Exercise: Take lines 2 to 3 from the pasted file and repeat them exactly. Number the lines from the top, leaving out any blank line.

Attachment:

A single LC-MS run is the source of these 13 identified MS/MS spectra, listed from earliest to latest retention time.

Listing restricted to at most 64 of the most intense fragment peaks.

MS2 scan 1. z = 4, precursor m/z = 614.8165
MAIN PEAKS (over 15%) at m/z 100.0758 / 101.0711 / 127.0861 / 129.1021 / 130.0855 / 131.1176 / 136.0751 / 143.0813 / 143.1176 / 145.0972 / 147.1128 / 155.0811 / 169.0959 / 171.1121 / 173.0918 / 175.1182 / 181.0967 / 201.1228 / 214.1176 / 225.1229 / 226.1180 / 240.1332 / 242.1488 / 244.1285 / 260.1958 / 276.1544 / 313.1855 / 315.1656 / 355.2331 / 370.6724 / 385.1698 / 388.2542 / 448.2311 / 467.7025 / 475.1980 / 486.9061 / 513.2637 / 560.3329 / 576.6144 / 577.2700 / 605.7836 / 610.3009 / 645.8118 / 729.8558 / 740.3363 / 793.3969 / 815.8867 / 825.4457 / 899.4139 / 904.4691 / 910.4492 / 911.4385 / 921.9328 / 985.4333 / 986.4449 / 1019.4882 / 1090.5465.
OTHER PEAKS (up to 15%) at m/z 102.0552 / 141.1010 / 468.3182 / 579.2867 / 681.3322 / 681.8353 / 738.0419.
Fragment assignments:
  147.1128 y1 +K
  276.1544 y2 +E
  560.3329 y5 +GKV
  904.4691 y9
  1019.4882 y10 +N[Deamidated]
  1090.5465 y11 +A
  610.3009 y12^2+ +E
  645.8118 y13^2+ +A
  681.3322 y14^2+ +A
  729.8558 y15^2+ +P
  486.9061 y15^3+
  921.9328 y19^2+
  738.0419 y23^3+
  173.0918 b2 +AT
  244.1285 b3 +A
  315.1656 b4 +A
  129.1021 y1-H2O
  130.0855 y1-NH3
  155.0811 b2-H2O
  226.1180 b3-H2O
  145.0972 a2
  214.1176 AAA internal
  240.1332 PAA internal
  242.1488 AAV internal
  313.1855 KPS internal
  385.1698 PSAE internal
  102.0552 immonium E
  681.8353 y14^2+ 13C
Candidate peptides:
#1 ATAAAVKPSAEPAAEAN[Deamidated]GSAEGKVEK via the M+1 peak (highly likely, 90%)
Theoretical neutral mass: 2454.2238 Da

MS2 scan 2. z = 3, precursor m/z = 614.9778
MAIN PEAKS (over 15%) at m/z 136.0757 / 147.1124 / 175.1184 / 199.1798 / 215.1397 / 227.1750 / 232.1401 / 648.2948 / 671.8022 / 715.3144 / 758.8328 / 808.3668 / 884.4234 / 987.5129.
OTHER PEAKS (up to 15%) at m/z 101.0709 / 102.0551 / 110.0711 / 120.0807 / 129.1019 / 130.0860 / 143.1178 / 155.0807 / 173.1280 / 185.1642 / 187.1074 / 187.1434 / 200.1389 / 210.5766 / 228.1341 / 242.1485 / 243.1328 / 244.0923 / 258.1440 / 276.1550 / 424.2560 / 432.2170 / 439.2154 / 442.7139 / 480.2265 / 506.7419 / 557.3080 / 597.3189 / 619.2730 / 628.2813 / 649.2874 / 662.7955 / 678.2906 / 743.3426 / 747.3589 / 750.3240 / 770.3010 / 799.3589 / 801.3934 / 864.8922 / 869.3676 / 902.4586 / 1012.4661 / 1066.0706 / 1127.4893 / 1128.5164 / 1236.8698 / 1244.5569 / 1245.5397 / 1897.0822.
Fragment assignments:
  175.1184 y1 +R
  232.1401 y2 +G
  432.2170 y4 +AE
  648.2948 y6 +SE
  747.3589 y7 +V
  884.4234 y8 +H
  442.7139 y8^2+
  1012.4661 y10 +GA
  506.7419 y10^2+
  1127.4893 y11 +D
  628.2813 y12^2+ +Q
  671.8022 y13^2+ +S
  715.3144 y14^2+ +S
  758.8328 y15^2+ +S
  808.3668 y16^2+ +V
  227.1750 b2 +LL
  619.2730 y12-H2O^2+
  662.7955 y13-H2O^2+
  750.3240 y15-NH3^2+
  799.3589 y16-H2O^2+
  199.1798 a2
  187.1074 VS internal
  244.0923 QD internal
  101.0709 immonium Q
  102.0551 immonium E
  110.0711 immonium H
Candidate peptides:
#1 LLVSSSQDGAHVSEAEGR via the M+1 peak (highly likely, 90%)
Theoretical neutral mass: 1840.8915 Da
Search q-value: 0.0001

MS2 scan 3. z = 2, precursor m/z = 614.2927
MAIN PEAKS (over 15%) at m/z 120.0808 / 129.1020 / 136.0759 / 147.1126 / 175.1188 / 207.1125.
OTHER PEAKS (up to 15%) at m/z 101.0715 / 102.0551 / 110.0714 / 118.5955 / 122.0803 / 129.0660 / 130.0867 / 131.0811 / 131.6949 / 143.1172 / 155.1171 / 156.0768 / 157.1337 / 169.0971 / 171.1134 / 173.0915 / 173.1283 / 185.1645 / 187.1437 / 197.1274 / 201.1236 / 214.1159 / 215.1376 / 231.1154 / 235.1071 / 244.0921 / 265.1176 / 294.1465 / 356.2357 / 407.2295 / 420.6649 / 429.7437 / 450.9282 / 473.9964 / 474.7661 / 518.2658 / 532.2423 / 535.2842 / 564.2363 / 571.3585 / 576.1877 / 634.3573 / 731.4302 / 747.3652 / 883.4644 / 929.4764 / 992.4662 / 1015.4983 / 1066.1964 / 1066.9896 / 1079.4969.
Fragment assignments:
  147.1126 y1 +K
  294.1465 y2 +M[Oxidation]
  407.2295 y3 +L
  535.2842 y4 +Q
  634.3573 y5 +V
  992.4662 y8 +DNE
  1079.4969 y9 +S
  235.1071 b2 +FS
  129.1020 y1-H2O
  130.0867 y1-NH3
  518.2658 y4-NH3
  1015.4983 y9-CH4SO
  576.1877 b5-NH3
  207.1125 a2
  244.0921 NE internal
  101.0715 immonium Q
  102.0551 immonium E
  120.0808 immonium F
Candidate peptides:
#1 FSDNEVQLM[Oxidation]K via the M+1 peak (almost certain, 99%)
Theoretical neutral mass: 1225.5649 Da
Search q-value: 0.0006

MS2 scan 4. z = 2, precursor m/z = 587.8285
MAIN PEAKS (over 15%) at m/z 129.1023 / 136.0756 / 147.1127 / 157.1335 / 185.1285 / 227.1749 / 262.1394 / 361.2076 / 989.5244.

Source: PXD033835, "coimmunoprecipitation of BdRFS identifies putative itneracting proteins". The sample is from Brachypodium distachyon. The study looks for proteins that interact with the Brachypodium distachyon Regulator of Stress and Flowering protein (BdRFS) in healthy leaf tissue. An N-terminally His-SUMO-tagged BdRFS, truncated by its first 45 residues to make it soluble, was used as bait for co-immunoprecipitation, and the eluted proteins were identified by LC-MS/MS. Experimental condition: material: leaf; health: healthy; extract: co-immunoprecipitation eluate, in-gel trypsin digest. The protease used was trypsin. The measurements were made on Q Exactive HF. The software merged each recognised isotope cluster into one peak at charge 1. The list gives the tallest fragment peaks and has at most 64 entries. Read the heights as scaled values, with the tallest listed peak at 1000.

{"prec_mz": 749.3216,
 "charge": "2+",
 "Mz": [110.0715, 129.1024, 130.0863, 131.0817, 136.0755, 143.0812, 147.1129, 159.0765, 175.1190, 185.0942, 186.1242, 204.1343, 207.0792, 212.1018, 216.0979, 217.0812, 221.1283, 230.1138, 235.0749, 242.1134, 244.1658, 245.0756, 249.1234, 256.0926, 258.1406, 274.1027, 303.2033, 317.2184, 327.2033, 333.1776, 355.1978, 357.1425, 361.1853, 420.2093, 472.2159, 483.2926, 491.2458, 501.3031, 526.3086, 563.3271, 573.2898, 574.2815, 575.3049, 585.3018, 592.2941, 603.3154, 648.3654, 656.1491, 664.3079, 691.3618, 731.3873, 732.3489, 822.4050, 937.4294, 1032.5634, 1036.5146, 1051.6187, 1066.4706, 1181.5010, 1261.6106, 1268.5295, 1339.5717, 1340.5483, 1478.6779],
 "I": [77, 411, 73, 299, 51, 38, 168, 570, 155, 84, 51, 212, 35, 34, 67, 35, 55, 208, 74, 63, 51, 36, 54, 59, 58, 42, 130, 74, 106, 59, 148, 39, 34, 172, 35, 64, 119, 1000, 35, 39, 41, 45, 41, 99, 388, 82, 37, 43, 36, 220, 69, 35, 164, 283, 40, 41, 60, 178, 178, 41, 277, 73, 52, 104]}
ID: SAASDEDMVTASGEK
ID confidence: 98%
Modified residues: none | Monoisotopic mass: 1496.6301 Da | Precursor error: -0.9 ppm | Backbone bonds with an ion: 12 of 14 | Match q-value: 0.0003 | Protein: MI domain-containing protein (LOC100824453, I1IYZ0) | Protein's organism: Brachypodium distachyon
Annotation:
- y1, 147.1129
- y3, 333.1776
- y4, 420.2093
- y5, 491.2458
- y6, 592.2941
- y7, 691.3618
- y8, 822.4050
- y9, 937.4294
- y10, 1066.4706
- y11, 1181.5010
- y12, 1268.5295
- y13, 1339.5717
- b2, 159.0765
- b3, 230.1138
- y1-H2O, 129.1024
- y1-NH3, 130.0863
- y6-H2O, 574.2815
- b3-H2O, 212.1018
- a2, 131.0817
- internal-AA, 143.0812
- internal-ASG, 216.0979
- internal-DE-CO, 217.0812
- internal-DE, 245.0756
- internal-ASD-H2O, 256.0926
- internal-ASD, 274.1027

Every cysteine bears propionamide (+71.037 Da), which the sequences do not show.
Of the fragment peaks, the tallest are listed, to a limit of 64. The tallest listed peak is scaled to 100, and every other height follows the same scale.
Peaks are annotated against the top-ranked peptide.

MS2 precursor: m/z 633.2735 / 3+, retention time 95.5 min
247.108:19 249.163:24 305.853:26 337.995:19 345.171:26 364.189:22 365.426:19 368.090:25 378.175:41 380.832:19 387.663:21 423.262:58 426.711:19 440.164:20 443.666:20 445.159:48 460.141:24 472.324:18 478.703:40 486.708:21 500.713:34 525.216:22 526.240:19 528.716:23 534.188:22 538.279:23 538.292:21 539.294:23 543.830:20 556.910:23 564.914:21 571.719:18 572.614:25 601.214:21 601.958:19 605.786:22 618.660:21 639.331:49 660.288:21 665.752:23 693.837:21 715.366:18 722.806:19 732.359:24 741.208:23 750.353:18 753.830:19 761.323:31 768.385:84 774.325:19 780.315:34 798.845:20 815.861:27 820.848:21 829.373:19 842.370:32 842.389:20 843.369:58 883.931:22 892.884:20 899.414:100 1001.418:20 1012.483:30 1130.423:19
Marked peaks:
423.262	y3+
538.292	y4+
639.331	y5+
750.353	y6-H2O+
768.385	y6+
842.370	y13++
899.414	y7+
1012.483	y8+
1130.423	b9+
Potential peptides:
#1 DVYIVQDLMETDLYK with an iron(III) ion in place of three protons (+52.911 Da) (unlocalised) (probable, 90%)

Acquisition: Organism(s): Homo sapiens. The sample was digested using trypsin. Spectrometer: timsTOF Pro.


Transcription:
Listing restricted to at most 64 of the most intense fragment peaks.

MS2 scan 1. z = 4, precursor m/z = 614.8165